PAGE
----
On December 12, 2006, agents from the Immigration and Customs Enforcement Division of the U.S. Department of Homeland Security, working with other law enforcement agencies, executed civil search warrants at Swift facilities in Colorado, Nebraska, Texas, Utah, Iowa and Minnesota, and arrested 1,282 employees who ICE alleged were illegal aliens. Sixty-five of the employees were charged with crimes related to identity theft or other violations, such as re-entry after deportation.
No civil or criminal charges have been filed against Swift or any current employees; however, the magnitude of the raid brought to a halt Swift’s operations at the affected facilities.
ICE uncovered the widespread violations during an investigation that began in February 2006. Hundreds of the aliens may have assumed the identities of U.S. citizens and used their Social Security numbers and other identity documents to obtain employment. ICE also found criminal organizations and made arrests in Minnesota, Texas, Utah, and Puerto Rico, of individuals who trafficked in genuine birth certificates and Social Security cards. These organizations obtain legitimate documents through theft and by purchasing the documents from individuals willing to sell the records.
As ICE becomes aware of identity theft, it will notify victims. However, employers and employees should be aware of this serious development and become familiar with the variety of methods for reporting suspected identity theft. Such reports can be made via the Federal Trade Commission’s website at http://www.ftc.gov/idtheft, by calling the FTC’s hotline at 1-877-438-4338, or by writing to the Identity Theft Clearinghouse, Federal Trade Commission, 600 Pennsylvania Avenue NW, Washington, DC 20580.
NLRB Approves Neutrality/Card-Check Agreement
By a 2-1 majority vote, the NLRB recently decided that Heartland Industrial Partners, LLC, a private equity firm, and the United Steelworkers did not violate federal labor law when the company and the union entered into an agreement that requires companies in which Heartland acquires majority ownership, voting power or otherwise controls management and policies of the enterprise to sign a neutrality/card-check agreement with the union. Under the agreement, Heartland-controlled entities would be required upon the union’s request to announce its neutral stance regarding union organizing, to grant the Steelworkers access to the worksite to distribute information and meet with employees, to provide employee names and addresses to the union, and to recognize the union if a majority of employees signs union authorization cards.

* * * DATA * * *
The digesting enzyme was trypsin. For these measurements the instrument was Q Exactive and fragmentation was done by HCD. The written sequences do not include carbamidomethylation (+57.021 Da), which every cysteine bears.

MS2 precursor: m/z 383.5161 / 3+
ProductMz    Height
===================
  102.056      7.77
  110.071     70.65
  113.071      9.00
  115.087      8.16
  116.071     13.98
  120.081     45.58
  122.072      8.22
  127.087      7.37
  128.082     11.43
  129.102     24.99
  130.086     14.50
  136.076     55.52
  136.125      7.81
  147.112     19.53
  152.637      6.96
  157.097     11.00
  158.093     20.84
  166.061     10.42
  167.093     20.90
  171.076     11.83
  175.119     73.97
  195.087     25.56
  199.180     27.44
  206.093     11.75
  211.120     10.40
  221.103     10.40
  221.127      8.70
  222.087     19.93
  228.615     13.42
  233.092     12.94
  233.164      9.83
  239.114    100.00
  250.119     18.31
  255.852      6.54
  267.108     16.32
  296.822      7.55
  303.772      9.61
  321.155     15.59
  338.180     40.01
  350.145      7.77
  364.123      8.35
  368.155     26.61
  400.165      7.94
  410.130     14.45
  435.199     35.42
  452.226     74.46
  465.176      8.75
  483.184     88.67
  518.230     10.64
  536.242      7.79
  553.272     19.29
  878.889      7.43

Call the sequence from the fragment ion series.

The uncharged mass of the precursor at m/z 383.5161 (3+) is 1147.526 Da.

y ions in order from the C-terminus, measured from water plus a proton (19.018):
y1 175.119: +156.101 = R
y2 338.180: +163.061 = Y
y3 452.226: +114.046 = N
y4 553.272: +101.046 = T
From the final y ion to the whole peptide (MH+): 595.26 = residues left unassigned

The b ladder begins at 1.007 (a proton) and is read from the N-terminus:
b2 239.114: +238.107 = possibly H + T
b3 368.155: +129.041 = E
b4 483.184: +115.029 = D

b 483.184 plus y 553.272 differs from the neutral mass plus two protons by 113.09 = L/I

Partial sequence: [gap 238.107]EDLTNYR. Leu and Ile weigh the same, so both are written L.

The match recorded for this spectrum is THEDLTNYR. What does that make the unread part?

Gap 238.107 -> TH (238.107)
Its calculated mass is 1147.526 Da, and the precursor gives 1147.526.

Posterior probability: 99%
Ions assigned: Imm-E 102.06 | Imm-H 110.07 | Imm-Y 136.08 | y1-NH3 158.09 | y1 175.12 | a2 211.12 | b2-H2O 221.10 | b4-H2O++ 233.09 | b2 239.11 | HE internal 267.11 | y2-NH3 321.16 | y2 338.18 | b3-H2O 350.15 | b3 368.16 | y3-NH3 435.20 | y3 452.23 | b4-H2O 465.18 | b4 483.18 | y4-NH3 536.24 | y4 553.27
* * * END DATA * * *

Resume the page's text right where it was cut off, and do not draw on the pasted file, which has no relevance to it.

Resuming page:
To read the decision click here.
Hoffa Wins Re-Election as Teamsters President
James P. Hoffa easily won re-election in November 2006 as General President of the International Brotherhood of Teamsters. Hoffa received approximately 60 percent of the vote, defeating Tom Leedham. Hoffa’s slate won all other union offices, including secretary-general, numerous vice presidential positions, and three trustee posts. Only about 21 percent of Teamsters voted.
Average Wage Increases for First-Year Collective Bargaining Agreements
The average increase for 2006 in wage settlements in collective bargaining agreements was 3.8 percent, according to data complied by the Bureau of National Affairs. The BNA data consisted of all settlements reached in 2006, including lump-sum payments, but excluding construction, and state and local government contracts. The corresponding percentage for 2005 was 3.7 percent.
Manufacturing agreements with lump sums posted an average increase of 3.4 percent, compared with 3.6 percent in 2005. The non-manufacturing average increase, excluding construction, was 3.9 percent, compared with 3.7 percent in 2005. State and local government contracts provided an average increase of 3.1 percent, compared with 3.4 percent last year. Construction contracts provided an average increase of 4.2 percent, compared with 3.4 percent in 2005.
NLRB Chair to Speak
On January 9, 2007, the Chairman of the National Labor Relations Board, Robert Battista, will headline a panel in Atlanta focusing on labor and employment law topics. The event, sponsored by the Georgia Chamber of Commerce and Georgia Employers' Association, will also feature Constangy lawyers. For more information, contact Candace Langston at email@example.com.